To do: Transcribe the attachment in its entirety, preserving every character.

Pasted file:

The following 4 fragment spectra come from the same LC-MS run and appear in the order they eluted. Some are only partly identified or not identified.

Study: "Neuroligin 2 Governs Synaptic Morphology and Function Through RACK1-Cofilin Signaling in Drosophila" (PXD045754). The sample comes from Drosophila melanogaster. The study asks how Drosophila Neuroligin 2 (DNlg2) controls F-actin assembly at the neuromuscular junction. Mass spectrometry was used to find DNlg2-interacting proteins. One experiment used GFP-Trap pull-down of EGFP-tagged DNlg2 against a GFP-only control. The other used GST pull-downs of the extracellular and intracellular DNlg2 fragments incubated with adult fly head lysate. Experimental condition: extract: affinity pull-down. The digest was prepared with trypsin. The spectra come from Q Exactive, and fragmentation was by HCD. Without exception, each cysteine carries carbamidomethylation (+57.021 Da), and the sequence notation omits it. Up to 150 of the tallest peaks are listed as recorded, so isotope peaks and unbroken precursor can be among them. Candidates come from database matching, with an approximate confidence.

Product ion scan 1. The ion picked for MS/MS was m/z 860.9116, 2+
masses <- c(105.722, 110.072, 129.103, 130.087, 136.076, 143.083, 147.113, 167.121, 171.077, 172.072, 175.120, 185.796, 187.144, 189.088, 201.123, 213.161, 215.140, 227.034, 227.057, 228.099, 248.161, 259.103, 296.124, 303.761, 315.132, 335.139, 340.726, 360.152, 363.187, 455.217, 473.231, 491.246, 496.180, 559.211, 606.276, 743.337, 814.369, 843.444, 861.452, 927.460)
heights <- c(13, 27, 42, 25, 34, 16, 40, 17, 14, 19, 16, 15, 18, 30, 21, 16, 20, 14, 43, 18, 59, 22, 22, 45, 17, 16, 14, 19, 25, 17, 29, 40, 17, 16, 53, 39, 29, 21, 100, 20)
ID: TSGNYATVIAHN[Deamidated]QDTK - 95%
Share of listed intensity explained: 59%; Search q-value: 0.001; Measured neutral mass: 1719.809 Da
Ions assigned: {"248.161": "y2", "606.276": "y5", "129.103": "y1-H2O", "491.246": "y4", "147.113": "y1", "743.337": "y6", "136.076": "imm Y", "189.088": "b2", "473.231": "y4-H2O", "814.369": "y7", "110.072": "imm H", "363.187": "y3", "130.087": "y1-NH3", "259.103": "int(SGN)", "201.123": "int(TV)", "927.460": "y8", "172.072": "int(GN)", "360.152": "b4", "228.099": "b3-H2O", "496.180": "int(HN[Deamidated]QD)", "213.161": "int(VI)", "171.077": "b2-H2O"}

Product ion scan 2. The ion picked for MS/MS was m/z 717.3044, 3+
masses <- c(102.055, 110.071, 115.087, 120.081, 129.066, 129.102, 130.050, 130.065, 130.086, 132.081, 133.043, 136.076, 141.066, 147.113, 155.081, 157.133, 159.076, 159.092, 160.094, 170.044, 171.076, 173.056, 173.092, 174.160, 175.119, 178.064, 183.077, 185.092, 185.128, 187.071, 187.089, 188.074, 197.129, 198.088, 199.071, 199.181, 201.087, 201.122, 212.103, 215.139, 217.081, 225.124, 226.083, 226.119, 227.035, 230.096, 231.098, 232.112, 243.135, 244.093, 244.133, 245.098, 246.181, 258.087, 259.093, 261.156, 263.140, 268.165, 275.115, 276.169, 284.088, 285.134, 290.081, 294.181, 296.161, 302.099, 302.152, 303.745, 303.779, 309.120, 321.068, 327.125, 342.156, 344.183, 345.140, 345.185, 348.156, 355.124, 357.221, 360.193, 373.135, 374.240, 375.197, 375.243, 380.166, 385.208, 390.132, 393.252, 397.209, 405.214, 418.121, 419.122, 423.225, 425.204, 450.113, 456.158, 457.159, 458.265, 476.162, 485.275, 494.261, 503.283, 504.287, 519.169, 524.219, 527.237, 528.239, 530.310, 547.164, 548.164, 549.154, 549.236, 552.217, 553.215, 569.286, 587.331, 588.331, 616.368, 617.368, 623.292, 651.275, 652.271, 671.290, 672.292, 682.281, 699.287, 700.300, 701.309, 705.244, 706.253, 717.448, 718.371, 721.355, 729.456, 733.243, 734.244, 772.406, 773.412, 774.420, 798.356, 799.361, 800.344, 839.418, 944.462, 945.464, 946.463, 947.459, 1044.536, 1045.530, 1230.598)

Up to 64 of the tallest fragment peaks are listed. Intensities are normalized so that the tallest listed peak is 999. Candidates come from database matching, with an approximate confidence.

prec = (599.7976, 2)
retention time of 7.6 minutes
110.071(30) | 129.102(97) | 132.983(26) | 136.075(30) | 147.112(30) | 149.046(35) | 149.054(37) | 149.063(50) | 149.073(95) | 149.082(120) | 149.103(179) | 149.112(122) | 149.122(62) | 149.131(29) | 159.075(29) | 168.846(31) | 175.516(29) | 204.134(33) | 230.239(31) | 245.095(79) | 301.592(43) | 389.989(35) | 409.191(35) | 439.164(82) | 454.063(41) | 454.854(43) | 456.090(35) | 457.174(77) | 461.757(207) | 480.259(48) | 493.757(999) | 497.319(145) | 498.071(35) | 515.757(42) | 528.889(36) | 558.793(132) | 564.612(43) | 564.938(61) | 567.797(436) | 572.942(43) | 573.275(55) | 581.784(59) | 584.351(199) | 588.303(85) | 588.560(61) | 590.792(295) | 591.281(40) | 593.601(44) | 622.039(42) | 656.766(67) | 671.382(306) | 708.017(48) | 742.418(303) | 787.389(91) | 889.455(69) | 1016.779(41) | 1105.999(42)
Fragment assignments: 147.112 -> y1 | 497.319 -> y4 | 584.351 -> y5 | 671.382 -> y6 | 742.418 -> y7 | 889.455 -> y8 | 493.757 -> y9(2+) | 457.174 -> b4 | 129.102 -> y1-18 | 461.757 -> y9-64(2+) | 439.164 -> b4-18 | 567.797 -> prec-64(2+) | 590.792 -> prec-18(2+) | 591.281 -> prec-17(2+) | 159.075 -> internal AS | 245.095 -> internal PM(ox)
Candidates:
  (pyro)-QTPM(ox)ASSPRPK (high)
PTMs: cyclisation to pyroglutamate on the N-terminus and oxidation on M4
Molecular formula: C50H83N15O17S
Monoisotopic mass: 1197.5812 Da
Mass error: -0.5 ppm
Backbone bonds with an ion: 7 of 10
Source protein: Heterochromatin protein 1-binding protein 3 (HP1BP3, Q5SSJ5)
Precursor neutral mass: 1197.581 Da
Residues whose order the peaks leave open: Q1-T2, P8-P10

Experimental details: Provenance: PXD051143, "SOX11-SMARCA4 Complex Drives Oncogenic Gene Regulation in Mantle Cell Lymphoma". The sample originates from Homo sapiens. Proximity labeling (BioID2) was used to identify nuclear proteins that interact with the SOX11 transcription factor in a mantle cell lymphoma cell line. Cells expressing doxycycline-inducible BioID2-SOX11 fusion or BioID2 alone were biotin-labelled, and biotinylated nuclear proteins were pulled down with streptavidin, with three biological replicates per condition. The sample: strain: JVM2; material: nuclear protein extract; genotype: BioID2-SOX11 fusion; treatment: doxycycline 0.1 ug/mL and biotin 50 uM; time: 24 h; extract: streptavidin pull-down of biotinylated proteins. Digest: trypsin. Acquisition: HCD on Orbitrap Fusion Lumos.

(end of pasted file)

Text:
The following 4 fragment spectra come from the same LC-MS run and appear in the order they eluted. Some are only partly identified or not identified.

Study: "Neuroligin 2 Governs Synaptic Morphology and Function Through RACK1-Cofilin Signaling in Drosophila" (PXD045754). The sample comes from Drosophila melanogaster. The study asks how Drosophila Neuroligin 2 (DNlg2) controls F-actin assembly at the neuromuscular junction. Mass spectrometry was used to find DNlg2-interacting proteins. One experiment used GFP-Trap pull-down of EGFP-tagged DNlg2 against a GFP-only control. The other used GST pull-downs of the extracellular and intracellular DNlg2 fragments incubated with adult fly head lysate. Experimental condition: extract: affinity pull-down. The digest was prepared with trypsin. The spectra come from Q Exactive, and fragmentation was by HCD. Without exception, each cysteine carries carbamidomethylation (+57.021 Da), and the sequence notation omits it. Up to 150 of the tallest peaks are listed as recorded, so isotope peaks and unbroken precursor can be among them. Candidates come from database matching, with an approximate confidence.

Product ion scan 1. The ion picked for MS/MS was m/z 860.9116, 2+
masses <- c(105.722, 110.072, 129.103, 130.087, 136.076, 143.083, 147.113, 167.121, 171.077, 172.072, 175.120, 185.796, 187.144, 189.088, 201.123, 213.161, 215.140, 227.034, 227.057, 228.099, 248.161, 259.103, 296.124, 303.761, 315.132, 335.139, 340.726, 360.152, 363.187, 455.217, 473.231, 491.246, 496.180, 559.211, 606.276, 743.337, 814.369, 843.444, 861.452, 927.460)
heights <- c(13, 27, 42, 25, 34, 16, 40, 17, 14, 19, 16, 15, 18, 30, 21, 16, 20, 14, 43, 18, 59, 22, 22, 45, 17, 16, 14, 19, 25, 17, 29, 40, 17, 16, 53, 39, 29, 21, 100, 20)
ID: TSGNYATVIAHN[Deamidated]QDTK - 95%
Share of listed intensity explained: 59%; Search q-value: 0.001; Measured neutral mass: 1719.809 Da
Ions assigned: {"248.161": "y2", "606.276": "y5", "129.103": "y1-H2O", "491.246": "y4", "147.113": "y1", "743.337": "y6", "136.076": "imm Y", "189.088": "b2", "473.231": "y4-H2O", "814.369": "y7", "110.072": "imm H", "363.187": "y3", "130.087": "y1-NH3", "259.103": "int(SGN)", "201.123": "int(TV)", "927.460": "y8", "172.072": "int(GN)", "360.152": "b4", "228.099": "b3-H2O", "496.180": "int(HN[Deamidated]QD)", "213.161": "int(VI)", "171.077": "b2-H2O"}

Product ion scan 2. The ion picked for MS/MS was m/z 717.3044, 3+
masses <- c(102.055, 110.071, 115.087, 120.081, 129.066, 129.102, 130.050, 130.065, 130.086, 132.081, 133.043, 136.076, 141.066, 147.113, 155.081, 157.133, 159.076, 159.092, 160.094, 170.044, 171.076, 173.056, 173.092, 174.160, 175.119, 178.064, 183.077, 185.092, 185.128, 187.071, 187.089, 188.074, 197.129, 198.088, 199.071, 199.181, 201.087, 201.122, 212.103, 215.139, 217.081, 225.124, 226.083, 226.119, 227.035, 230.096, 231.098, 232.112, 243.135, 244.093, 244.133, 245.098, 246.181, 258.087, 259.093, 261.156, 263.140, 268.165, 275.115, 276.169, 284.088, 285.134, 290.081, 294.181, 296.161, 302.099, 302.152, 303.745, 303.779, 309.120, 321.068, 327.125, 342.156, 344.183, 345.140, 345.185, 348.156, 355.124, 357.221, 360.193, 373.135, 374.240, 375.197, 375.243, 380.166, 385.208, 390.132, 393.252, 397.209, 405.214, 418.121, 419.122, 423.225, 425.204, 450.113, 456.158, 457.159, 458.265, 476.162, 485.275, 494.261, 503.283, 504.287, 519.169, 524.219, 527.237, 528.239, 530.310, 547.164, 548.164, 549.154, 549.236, 552.217, 553.215, 569.286, 587.331, 588.331, 616.368, 617.368, 623.292, 651.275, 652.271, 671.290, 672.292, 682.281, 699.287, 700.300, 701.309, 705.244, 706.253, 717.448, 718.371, 721.355, 729.456, 733.243, 734.244, 772.406, 773.412, 774.420, 798.356, 799.361, 800.344, 839.418, 944.462, 945.464, 946.463, 947.459, 1044.536, 1045.530, 1230.598)

Up to 64 of the tallest fragment peaks are listed. Intensities are normalized so that the tallest listed peak is 999. Candidates come from database matching, with an approximate confidence.

prec = (599.7976, 2)
retention time of 7.6 minutes
110.071(30) | 129.102(97) | 132.983(26) | 136.075(30) | 147.112(30) | 149.046(35) | 149.054(37) | 149.063(50) | 149.073(95) | 149.082(120) | 149.103(179) | 149.112(122) | 149.122(62) | 149.131(29) | 159.075(29) | 168.846(31) | 175.516(29) | 204.134(33) | 230.239(31) | 245.095(79) | 301.592(43) | 389.989(35) | 409.191(35) | 439.164(82) | 454.063(41) | 454.854(43) | 456.090(35) | 457.174(77) | 461.757(207) | 480.259(48) | 493.757(999) | 497.319(145) | 498.071(35) | 515.757(42) | 528.889(36) | 558.793(132) | 564.612(43) | 564.938(61) | 567.797(436) | 572.942(43) | 573.275(55) | 581.784(59) | 584.351(199) | 588.303(85) | 588.560(61) | 590.792(295) | 591.281(40) | 593.601(44) | 622.039(42) | 656.766(67) | 671.382(306) | 708.017(48) | 742.418(303) | 787.389(91) | 889.455(69) | 1016.779(41) | 1105.999(42)
Fragment assignments: 147.112 -> y1 | 497.319 -> y4 | 584.351 -> y5 | 671.382 -> y6 | 742.418 -> y7 | 889.455 -> y8 | 493.757 -> y9(2+) | 457.174 -> b4 | 129.102 -> y1-18 | 461.757 -> y9-64(2+) | 439.164 -> b4-18 | 567.797 -> prec-64(2+) | 590.792 -> prec-18(2+) | 591.281 -> prec-17(2+) | 159.075 -> internal AS | 245.095 -> internal PM(ox)
Candidates:
  (pyro)-QTPM(ox)ASSPRPK (high)
PTMs: cyclisation to pyroglutamate on the N-terminus and oxidation on M4
Molecular formula: C50H83N15O17S
Monoisotopic mass: 1197.5812 Da
Mass error: -0.5 ppm
Backbone bonds with an ion: 7 of 10
Source protein: Heterochromatin protein 1-binding protein 3 (HP1BP3, Q5SSJ5)
Precursor neutral mass: 1197.581 Da
Residues whose order the peaks leave open: Q1-T2, P8-P10

Experimental details: Provenance: PXD051143, "SOX11-SMARCA4 Complex Drives Oncogenic Gene Regulation in Mantle Cell Lymphoma". The sample originates from Homo sapiens. Proximity labeling (BioID2) was used to identify nuclear proteins that interact with the SOX11 transcription factor in a mantle cell lymphoma cell line. Cells expressing doxycycline-inducible BioID2-SOX11 fusion or BioID2 alone were biotin-labelled, and biotinylated nuclear proteins were pulled down with streptavidin, with three biological replicates per condition. The sample: strain: JVM2; material: nuclear protein extract; genotype: BioID2-SOX11 fusion; treatment: doxycycline 0.1 ug/mL and biotin 50 uM; time: 24 h; extract: streptavidin pull-down of biotinylated proteins. Digest: trypsin. Acquisition: HCD on Orbitrap Fusion Lumos.